To conduct the study, researchers identified officers across the seven metro police districts that fit a specific criteria: the officer had to have active, full duty administrative status without a scheduled leave of absence during the study; the officer had to hold a rank of sergeant or below; and the officer had to be assigned to patrol duties in a patrol district or to a non-administrative role at a police station. From there, officers were split into control (no body cams) and treatment groups. "Our sample consisted of 2,224 MPD members, with 1,035 members assigned to the control group, and 1,189 members assigned to the treatment group," the study notes.
The study (PDF) then measured four outcome factors: reported uses of force, civilian complaints, policing activities (which includes tickets, warnings, arrests, etc.), and judicial outcomes, specifically whether MPD arrest charges led to prosecutions.
DC Police Chief Peter Newsham told NPR that everybody was expecting a different conclusion about the agency's $5.1 million program. "I think we're surprised by the result. I think a lot of people were suggesting that the body-worn cameras would change behavior. There was no indication that the cameras changed behavior at all."
The first round of vehicles it tested did pretty darn well, though.
Hoping to pick up a high-capacity iPhone 7? You'd better hurry.
Microsoft's answer to Amazon Echo, Google Home and Apple HomeKit is here with the Harman Kardon Invoke. The first smart speaker with Cortana built in, the $199 Invoke sounds great and looks good, but falls short on skills.
We called it one of the best "toys-to-life" experiences of its kind when it debuted in 2015. Two years later, Lego Dimensions is done.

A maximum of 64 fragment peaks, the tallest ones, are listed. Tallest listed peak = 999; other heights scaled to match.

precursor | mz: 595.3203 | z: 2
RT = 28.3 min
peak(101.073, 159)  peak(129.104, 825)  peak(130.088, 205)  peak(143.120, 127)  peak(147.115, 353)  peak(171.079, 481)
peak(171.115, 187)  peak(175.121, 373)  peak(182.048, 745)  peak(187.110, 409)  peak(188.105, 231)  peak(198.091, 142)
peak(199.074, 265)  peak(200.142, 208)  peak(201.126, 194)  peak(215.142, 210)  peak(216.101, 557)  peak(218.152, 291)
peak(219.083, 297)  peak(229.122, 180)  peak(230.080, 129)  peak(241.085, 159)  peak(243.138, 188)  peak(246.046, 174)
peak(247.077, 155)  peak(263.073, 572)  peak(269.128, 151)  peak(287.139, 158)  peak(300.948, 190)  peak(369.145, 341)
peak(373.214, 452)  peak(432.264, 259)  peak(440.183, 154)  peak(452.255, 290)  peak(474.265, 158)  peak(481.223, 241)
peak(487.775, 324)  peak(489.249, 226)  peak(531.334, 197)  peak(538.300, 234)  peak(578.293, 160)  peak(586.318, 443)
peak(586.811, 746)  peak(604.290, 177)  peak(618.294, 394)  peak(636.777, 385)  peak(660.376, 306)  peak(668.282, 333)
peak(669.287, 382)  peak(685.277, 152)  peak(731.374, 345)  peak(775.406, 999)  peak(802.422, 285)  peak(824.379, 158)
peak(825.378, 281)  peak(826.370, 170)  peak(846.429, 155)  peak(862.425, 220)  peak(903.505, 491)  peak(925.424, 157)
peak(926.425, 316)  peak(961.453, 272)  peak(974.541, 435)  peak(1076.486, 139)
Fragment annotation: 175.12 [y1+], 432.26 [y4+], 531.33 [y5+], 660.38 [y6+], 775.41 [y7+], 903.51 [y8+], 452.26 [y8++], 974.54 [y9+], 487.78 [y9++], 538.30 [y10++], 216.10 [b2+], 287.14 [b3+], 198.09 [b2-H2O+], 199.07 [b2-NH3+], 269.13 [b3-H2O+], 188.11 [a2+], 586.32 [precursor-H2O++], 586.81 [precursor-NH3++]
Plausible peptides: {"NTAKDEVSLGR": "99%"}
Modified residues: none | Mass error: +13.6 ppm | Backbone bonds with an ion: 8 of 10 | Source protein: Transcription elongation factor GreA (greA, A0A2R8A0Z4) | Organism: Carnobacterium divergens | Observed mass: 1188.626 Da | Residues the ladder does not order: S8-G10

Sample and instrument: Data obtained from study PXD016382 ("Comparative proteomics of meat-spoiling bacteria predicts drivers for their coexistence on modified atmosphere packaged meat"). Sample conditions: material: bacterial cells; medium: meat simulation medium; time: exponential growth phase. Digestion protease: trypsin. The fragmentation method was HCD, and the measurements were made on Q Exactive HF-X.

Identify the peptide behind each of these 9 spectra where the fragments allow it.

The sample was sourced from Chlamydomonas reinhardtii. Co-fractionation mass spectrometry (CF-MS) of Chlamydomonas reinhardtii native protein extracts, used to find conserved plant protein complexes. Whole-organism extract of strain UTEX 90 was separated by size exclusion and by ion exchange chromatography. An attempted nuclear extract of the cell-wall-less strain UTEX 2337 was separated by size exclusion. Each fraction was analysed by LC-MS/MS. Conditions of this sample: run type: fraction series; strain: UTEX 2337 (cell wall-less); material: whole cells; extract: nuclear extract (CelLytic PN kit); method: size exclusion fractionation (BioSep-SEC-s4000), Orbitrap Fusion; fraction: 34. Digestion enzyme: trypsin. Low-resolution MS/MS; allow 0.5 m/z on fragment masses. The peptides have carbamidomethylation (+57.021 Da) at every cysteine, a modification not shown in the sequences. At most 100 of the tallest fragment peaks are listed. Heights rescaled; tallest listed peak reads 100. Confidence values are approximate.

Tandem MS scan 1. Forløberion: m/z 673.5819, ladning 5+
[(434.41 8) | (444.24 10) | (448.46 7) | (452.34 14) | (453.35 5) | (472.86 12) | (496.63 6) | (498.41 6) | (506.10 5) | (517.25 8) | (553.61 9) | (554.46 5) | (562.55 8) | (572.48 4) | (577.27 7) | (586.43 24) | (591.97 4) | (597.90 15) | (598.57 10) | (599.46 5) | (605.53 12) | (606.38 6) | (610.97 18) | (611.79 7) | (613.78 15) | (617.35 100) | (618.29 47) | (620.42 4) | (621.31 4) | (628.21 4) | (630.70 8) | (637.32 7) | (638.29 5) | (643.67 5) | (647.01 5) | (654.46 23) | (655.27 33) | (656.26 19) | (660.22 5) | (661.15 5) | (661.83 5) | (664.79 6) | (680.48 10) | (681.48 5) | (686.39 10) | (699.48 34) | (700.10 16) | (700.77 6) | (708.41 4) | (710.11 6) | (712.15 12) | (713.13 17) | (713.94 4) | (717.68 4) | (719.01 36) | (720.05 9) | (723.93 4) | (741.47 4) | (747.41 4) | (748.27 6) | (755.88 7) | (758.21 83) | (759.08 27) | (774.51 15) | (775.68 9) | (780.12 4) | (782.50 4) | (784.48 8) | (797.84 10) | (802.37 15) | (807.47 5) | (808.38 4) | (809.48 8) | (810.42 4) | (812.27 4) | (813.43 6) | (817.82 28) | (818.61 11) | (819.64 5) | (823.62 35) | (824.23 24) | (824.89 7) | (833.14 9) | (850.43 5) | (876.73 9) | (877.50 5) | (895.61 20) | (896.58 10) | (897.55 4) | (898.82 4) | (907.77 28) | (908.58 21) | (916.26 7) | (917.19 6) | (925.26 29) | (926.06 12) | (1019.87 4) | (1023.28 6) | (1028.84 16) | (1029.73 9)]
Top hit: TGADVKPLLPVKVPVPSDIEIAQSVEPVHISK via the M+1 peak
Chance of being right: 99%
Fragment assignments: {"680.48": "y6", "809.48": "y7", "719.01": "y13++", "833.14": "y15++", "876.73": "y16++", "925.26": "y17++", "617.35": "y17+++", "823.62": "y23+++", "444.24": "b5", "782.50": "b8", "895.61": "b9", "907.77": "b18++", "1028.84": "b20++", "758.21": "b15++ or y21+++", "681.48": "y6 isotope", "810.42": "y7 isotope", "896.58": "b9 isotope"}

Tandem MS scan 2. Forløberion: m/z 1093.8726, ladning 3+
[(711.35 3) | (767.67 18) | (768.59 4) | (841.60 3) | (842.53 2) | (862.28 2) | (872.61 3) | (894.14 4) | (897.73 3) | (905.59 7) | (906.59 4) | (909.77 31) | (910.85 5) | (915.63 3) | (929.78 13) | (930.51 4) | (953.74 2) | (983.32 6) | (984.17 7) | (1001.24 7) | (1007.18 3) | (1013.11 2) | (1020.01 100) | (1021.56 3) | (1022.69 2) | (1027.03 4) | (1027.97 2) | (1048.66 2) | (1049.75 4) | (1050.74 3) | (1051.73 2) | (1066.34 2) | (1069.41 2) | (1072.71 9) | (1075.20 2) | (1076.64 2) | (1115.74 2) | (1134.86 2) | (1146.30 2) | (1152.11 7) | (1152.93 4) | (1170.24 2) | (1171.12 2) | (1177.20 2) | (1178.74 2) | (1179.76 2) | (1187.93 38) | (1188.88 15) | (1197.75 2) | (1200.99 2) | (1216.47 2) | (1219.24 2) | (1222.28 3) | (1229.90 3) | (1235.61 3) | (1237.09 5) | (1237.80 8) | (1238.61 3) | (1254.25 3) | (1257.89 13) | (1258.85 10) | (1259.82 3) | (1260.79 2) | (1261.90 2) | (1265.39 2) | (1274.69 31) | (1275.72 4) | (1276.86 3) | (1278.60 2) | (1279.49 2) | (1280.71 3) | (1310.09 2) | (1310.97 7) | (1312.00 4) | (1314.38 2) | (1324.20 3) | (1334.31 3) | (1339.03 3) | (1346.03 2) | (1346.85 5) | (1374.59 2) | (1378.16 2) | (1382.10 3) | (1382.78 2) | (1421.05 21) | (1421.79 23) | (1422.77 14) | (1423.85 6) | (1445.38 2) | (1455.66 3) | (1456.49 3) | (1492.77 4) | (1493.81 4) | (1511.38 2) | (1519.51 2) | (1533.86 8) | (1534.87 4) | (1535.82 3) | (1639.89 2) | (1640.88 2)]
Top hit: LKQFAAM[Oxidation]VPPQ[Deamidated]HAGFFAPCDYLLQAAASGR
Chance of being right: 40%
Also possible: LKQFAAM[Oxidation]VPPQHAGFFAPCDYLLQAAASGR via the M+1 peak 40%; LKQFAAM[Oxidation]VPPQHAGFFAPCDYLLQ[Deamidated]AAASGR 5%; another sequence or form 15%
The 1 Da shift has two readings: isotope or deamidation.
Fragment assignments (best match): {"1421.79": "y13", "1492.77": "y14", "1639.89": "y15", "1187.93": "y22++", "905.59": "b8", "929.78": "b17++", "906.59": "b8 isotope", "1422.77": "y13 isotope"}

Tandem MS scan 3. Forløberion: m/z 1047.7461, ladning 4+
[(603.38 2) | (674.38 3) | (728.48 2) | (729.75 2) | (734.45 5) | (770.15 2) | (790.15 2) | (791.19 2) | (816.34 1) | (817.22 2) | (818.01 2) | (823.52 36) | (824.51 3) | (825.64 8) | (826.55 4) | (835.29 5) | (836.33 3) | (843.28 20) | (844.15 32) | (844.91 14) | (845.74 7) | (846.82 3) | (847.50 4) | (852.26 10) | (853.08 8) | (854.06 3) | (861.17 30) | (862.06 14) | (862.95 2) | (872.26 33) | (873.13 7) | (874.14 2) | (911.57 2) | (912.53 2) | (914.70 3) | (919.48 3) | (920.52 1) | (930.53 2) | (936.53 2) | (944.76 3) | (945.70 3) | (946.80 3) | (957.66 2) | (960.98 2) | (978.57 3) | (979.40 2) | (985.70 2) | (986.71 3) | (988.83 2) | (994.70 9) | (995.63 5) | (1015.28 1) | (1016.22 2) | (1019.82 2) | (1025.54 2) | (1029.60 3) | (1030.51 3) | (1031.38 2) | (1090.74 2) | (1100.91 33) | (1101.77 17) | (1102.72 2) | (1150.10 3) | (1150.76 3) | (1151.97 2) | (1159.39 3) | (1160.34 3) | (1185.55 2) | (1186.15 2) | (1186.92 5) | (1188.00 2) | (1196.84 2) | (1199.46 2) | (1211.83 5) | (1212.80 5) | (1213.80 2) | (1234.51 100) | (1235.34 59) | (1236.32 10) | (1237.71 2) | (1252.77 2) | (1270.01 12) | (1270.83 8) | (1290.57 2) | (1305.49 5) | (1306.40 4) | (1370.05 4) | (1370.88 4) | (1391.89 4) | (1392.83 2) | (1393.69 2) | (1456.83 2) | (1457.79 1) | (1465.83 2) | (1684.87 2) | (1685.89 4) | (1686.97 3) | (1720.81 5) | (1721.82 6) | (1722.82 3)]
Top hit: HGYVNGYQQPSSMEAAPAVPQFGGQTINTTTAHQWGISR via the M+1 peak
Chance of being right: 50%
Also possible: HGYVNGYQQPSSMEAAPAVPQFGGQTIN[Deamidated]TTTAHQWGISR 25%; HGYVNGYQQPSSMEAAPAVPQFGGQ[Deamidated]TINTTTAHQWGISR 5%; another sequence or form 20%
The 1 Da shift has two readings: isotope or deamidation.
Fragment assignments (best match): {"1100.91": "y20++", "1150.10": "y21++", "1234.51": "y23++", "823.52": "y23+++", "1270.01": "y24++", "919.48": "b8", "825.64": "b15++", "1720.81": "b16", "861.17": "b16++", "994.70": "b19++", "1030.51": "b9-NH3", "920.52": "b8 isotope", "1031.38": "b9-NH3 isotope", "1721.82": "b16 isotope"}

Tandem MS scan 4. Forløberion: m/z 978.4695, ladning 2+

Judge Lucy Koh also details how to determine what "article of manufacture" actually did the infringing.
After reports that data collected by the company's anti-malware client was used to target an NSA contractor and various accusations of connections to Russian intelligence, today Kaspersky Lab announced the launch of what company executives call a "Global Transparency Initiative." As part of the effort aimed at regaining the trust of corporate and government customers among others, a Kaspersky spokesperson said that the company would open product code and the company's secure coding practices to independent review by the first quarter of 2018.
— Kaspersky Lab (@kaspersky) October 23, 2017
In a statement released by the company, founder Eugene Kaspersky said, "We want to show how we’re completely open and transparent. We’ve nothing to hide. And I believe that with these actions we’ll be able to overcome mistrust and support our commitment to protecting people in any country on our planet."
As part of the initiative, Kaspersky Lab will open three "Transparency Centers" for code review—one in the US, one in Asia, and one in Europe. This is similar to the practices of Microsoft and other large major software companies that allow code reviews by major government customers in a controlled environment. Kaspersky isn't the first vendor accused of providing espionage backdoors to follow this route—a similar practice was launched by Chinese networking hardware vendor Huawei in 2012 in the United Kingdom. At the time, Huawei offered to do the same for Australia and the US, but the offer was rejected and the company was banned from sensitive network work in the US by Congress.
Australia's reef is big, beautiful and on its deathbed. The reef can still heal itself, but not without our help.
The government will fund small firms to attend the tech expo after claims it did little last time.